Researchers have uncovered new techniques that can manipulate the functioning of the trabecular meshwork and, potentially, regulate intraocular pressure (IOP). This knowledge may influence the development of future glaucoma treatment.

Collagen secretion to the extracellular matrix, and its formation by trabecular meshwork (TM) cells, is “at least partially regulated by nonpigmented ciliary epithelium [NPCE] extracellular vesicles [EVs],” says the study published in the Journal of Cellular and Molecular Medicine.

“These are important observations that should influence future glaucoma research, focusing on facilitating aqueous humor outflow and lowering IOP,” investigators report. 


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The study was conducted following extraction of NPCE derived EVs with a precipitation method. Size and concentration were established with tunable resistive pulse sensing technology. Investigators evaluated if adding NPCE EVs to TM cells impacted formation and structure of collagen fibers secreted via TM cells by adding those cells to TM cells every 24 hours for 3 days. A control of untreated TM cells was also used. 

Investigators employed Sirius Red reagent to mark total collagen of untreated or treated TM cells. Samples were then washed with PBS 3 times and placed on slides. A FV1000-IX81 confocal microscope equipped with an 60× objective analyzed images. Collagen type I expression levels in the extracellular matrix of TM cells were quantified with cell Western analysis. 

“We found that nonpigmented ciliary epithelium extracellular vesicles were very effective at preventing collagen fibers formation by the trabecular meshwork cells, and their secretion to the extracellular matrix was significantly reduced (P < .001),” investigators report.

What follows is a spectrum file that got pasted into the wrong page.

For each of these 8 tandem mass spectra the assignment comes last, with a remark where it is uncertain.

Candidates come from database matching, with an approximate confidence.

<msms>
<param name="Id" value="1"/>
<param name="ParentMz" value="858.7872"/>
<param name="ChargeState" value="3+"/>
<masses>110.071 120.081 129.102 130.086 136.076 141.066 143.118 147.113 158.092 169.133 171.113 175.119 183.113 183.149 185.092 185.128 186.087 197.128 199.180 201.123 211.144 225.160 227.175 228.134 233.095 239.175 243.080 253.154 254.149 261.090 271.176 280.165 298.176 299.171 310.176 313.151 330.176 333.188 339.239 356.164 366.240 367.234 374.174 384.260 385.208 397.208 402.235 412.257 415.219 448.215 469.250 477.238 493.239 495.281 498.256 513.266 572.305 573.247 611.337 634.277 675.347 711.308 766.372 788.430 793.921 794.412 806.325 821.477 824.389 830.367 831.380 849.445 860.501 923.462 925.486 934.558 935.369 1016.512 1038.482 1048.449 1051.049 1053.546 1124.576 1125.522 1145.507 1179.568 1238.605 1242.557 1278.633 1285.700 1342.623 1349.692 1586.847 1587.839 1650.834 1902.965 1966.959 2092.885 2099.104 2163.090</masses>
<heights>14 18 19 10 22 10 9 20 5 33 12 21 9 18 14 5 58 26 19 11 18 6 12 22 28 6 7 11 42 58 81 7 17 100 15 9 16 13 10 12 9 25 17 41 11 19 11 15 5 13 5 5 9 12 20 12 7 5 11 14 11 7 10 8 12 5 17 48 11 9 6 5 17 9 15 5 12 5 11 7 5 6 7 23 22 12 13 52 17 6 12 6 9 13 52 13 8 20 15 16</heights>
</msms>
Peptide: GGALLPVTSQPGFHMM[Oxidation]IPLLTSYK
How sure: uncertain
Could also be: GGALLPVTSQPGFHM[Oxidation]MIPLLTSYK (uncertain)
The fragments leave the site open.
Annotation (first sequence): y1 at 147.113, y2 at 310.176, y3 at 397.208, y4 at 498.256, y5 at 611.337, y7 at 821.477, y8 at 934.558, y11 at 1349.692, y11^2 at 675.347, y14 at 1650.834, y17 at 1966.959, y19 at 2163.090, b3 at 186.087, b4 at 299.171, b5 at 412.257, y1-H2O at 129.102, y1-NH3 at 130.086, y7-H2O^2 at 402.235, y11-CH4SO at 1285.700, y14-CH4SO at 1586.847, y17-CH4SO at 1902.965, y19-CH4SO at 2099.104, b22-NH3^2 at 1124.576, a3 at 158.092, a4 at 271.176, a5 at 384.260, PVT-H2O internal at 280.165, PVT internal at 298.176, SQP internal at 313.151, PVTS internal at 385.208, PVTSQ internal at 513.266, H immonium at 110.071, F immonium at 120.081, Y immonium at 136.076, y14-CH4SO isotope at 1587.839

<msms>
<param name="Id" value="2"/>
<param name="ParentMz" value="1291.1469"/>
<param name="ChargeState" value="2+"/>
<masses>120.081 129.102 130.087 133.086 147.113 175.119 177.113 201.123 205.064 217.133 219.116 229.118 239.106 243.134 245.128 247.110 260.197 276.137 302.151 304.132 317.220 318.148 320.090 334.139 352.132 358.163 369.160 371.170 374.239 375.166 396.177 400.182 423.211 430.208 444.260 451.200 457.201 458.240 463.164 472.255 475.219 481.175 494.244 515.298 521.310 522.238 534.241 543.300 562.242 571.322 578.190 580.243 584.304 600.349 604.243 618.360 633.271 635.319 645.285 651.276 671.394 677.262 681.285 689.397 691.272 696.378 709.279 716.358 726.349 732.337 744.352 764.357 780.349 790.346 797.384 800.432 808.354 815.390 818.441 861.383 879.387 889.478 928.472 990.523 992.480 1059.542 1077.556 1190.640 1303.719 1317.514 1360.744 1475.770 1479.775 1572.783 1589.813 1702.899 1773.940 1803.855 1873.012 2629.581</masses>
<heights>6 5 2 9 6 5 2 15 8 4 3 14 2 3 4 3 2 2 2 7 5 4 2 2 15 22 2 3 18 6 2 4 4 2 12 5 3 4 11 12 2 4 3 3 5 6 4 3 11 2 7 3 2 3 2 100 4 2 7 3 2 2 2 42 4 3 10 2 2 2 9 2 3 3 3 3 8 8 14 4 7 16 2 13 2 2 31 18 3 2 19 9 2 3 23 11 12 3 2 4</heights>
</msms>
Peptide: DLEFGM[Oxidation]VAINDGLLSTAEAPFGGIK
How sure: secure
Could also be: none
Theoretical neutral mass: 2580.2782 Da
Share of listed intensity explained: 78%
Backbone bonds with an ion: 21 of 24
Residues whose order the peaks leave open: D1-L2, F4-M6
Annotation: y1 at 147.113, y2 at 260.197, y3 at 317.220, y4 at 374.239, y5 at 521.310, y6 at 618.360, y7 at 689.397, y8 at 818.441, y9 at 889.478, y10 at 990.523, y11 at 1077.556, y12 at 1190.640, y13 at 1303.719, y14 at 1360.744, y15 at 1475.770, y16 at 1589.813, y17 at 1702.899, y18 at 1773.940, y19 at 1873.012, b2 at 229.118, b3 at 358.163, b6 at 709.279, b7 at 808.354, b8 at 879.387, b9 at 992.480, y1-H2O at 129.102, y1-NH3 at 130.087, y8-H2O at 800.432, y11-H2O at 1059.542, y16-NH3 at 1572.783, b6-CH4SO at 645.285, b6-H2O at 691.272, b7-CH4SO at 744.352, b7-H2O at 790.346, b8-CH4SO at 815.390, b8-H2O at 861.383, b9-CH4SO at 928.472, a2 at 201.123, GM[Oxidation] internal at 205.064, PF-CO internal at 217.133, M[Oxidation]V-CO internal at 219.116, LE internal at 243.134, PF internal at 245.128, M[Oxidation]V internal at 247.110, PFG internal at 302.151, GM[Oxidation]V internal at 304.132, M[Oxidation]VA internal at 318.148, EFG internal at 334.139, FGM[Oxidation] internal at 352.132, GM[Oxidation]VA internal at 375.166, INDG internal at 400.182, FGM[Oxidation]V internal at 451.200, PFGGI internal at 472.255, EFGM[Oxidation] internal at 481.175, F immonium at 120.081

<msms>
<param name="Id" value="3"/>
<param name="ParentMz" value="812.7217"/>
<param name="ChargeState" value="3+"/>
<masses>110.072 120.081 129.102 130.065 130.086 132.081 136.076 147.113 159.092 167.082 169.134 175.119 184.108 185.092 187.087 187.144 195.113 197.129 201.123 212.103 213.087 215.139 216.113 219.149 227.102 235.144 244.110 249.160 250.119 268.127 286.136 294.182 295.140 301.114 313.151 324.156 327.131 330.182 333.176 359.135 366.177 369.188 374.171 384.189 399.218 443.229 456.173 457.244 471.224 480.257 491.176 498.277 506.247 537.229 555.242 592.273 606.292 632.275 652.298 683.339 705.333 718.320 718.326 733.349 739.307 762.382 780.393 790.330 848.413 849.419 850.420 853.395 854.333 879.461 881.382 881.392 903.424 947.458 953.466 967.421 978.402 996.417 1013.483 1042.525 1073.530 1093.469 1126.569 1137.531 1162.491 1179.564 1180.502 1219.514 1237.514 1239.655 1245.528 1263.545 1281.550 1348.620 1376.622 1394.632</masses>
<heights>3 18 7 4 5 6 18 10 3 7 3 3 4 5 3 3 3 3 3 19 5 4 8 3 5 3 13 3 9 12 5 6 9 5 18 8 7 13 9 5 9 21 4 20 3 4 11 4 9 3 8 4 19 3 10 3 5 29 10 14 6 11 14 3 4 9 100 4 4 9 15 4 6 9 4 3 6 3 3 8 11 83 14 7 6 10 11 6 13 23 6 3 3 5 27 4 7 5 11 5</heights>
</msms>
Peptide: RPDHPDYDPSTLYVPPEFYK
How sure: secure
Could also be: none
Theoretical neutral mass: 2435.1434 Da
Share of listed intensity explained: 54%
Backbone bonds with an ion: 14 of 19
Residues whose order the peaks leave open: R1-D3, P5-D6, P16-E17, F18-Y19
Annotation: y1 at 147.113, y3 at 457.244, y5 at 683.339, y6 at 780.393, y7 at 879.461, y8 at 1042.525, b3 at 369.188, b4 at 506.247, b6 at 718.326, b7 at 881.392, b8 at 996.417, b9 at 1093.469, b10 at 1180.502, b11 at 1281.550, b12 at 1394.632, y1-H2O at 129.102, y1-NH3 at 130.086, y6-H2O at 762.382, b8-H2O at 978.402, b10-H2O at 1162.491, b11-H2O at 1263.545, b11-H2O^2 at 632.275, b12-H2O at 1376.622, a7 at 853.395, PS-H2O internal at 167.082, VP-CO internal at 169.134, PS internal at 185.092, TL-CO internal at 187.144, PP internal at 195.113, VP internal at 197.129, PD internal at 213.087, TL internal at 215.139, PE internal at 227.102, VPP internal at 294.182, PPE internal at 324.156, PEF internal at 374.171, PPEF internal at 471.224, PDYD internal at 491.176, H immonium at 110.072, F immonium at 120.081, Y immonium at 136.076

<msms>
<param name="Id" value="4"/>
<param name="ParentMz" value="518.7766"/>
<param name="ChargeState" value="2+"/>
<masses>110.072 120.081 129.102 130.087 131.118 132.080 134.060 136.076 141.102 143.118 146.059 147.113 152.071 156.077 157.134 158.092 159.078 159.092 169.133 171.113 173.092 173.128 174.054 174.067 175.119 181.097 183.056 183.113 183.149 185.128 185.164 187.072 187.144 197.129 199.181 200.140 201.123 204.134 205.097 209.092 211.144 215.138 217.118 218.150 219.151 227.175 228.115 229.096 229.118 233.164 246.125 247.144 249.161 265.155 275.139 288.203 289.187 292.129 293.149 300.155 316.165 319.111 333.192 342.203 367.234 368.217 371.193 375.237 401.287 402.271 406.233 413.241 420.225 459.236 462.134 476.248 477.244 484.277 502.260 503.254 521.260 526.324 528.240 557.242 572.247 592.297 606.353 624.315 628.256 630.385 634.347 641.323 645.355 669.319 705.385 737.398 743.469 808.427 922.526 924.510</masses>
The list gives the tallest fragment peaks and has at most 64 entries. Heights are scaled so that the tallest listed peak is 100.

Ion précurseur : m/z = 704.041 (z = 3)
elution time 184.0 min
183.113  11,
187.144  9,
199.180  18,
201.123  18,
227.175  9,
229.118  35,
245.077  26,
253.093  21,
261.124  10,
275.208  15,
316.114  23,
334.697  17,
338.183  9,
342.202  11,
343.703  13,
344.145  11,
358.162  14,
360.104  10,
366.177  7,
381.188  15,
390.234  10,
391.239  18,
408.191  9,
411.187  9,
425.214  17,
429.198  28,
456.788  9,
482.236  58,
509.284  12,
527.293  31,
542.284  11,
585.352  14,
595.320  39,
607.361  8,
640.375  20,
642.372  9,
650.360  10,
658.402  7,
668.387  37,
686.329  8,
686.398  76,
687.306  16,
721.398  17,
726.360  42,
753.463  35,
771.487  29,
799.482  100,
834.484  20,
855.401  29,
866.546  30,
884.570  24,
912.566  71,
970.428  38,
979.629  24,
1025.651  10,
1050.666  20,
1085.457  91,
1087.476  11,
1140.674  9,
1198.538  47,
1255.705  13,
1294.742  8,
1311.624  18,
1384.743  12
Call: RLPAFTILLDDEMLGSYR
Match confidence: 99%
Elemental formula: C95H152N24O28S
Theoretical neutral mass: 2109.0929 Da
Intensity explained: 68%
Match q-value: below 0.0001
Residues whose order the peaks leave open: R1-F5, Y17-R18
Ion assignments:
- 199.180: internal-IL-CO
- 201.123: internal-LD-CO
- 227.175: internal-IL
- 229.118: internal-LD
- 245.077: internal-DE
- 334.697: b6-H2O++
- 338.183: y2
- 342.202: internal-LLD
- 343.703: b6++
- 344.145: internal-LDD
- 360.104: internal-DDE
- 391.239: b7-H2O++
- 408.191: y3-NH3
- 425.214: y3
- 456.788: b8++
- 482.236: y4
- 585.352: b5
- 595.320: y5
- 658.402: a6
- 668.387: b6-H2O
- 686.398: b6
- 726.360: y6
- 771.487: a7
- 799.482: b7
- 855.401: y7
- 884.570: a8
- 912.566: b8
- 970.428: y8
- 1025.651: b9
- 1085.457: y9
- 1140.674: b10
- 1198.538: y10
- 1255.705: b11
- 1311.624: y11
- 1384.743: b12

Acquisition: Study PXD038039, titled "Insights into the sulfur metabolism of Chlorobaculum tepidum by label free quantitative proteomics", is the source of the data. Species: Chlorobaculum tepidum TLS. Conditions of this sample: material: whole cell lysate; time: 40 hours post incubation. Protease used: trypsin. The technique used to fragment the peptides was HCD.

They also observed morphological changes in the extracellular matrix of TM cells. 

“Our study indicates that nonpigmented ciliary epithelium extracellular vesicles can be used to control collagen type I fibrillogenesis in trabecular meshwork cells. These fibrils net-like structure is responsible for remodeling the extracellular matrix. Moreover, we suggest that targeting collagen type I fibril assembly may be a viable treatment for primary open-angle glaucoma abnormal matrix deposition of the extracellular matrix,” explain investigators.

“Further studies of other types of collagens present in the TM are necessary to elucidate the role of lack of synthesis of ECM components in the outflow pathway and their effect on the IOP elevation mechanism.”

Reference

Tabak S, Schreiber‐Avissar S, Beit‐Yannai E. Trabecular meshwork’s collagen network formation is inhibited by non‐pigmented ciliary epithelium‐derived extracellular vesicles. J Cell Mol Med. Published online March 1, 2021. doi:10.1111/jcmm.16408